LEBANON, Ohio - A Warren County judge says parents should pay when their kids make school threats that bring first responders to the school.
Judge Joseph Kirby and Prosecutor David Fornshell have had enough after four straight days of threats at Lebanon City Schools this week. That goes for many parents, too.
"The parents should be held responsible financially for some of the costs associated with the searches," said Kirby, who held a hearing Thursday for the juvenile teen accused of making three days of threats at Lebanon High School and Middle School.
"The reason I'm going to appoint an attorney for you is obviously we could be talking about a sizeable amount of money," Kirby said.
On Wednesday the juvenile falsely claimed there was a bomb at the high school and junior high, police said.The threat cause both buildings to be evacuated and searched.
The juvenile denied the felony charges of inducing panic. The judge ordered the juvenile to stay at the detention center and undergo a risk assessment.
Prosecutors say there has also been a recommendation for expulsion by the school district.
If the student is found guilty of the charges, he could face a minimum of one year in prison or serve time until he is 21 years old as the maximum sentence.
His parents could also face consequences.
"It's frustrating, but you got to be concerned because you never know when it will be an actual threat," said parent Randy Adams.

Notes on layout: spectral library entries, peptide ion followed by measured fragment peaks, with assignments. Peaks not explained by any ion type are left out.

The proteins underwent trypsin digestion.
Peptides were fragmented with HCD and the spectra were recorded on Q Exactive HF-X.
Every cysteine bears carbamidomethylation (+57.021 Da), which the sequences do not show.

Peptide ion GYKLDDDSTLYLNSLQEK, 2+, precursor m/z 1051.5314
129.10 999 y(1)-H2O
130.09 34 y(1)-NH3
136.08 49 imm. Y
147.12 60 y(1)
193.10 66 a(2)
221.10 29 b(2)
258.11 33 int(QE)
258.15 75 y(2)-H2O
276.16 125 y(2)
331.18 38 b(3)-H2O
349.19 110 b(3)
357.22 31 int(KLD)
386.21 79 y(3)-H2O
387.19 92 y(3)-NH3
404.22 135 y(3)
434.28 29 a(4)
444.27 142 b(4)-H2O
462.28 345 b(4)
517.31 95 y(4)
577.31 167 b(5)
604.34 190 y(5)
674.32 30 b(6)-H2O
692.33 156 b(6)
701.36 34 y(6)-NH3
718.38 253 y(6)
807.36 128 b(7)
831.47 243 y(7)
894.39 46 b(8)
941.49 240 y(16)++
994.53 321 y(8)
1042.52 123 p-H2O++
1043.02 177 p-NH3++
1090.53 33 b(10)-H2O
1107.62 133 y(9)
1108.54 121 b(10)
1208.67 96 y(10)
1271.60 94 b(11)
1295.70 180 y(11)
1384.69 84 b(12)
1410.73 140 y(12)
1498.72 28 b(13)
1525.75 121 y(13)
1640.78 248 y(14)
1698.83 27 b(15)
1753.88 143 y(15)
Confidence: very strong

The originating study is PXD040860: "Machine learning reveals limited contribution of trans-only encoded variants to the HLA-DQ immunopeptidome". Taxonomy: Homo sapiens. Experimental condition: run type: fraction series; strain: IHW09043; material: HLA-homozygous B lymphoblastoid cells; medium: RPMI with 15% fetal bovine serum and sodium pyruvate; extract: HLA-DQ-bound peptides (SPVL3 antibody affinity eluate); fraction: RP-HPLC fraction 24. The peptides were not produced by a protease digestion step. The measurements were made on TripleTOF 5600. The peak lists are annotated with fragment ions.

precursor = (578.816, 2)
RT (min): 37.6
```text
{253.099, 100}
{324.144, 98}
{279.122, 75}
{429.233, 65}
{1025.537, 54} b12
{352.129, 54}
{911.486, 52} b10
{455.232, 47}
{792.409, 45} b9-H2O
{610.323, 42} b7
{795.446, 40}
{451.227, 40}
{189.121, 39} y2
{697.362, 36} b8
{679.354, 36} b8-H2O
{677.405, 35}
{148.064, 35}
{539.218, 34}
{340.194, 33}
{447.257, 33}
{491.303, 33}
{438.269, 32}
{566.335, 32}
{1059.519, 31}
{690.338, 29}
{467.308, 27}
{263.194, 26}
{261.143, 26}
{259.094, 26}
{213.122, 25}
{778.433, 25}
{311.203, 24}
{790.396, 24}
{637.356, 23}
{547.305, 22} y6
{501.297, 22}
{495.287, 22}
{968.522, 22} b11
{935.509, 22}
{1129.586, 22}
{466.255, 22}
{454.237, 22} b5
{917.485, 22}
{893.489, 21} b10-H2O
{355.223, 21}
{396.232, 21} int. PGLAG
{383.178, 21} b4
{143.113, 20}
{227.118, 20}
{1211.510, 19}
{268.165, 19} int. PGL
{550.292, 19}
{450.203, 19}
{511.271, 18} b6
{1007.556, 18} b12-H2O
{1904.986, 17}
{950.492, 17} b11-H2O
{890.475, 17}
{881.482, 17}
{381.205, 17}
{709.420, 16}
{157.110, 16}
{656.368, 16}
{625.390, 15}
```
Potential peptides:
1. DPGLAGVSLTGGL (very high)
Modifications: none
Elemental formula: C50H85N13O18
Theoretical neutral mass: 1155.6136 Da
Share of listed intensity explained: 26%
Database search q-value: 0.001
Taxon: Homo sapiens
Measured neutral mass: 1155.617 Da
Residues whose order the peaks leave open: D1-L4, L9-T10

School officials held students at the stadium while emergency officials completed a full scan of the school before giving the all-clear.
The extra work puts a strain on the community and services, Fornshell said.
'We're talking about tens of thousands of dollars," he said.
And it impacts the student's education.
This week marks AP testing for high schools nationwide, but these threats have forced more time out of the classroom and less time learning.
"Very frustrating that they're not able to take care of their classes, especially with the testing that's going on at the end of the school year," Adams said.
Within the last year, Warren County has prosecuted 17 students for making school threats. As long as the threats continue, so will the serious consequences, Fornshell said.
"If you engage in this kind of conduct, you're going to get charged with a felony, you're going to go to jail, and we'll recommend a minimum of 90 days, and hopefully that's going to send the message," Fornshell said Wednesday.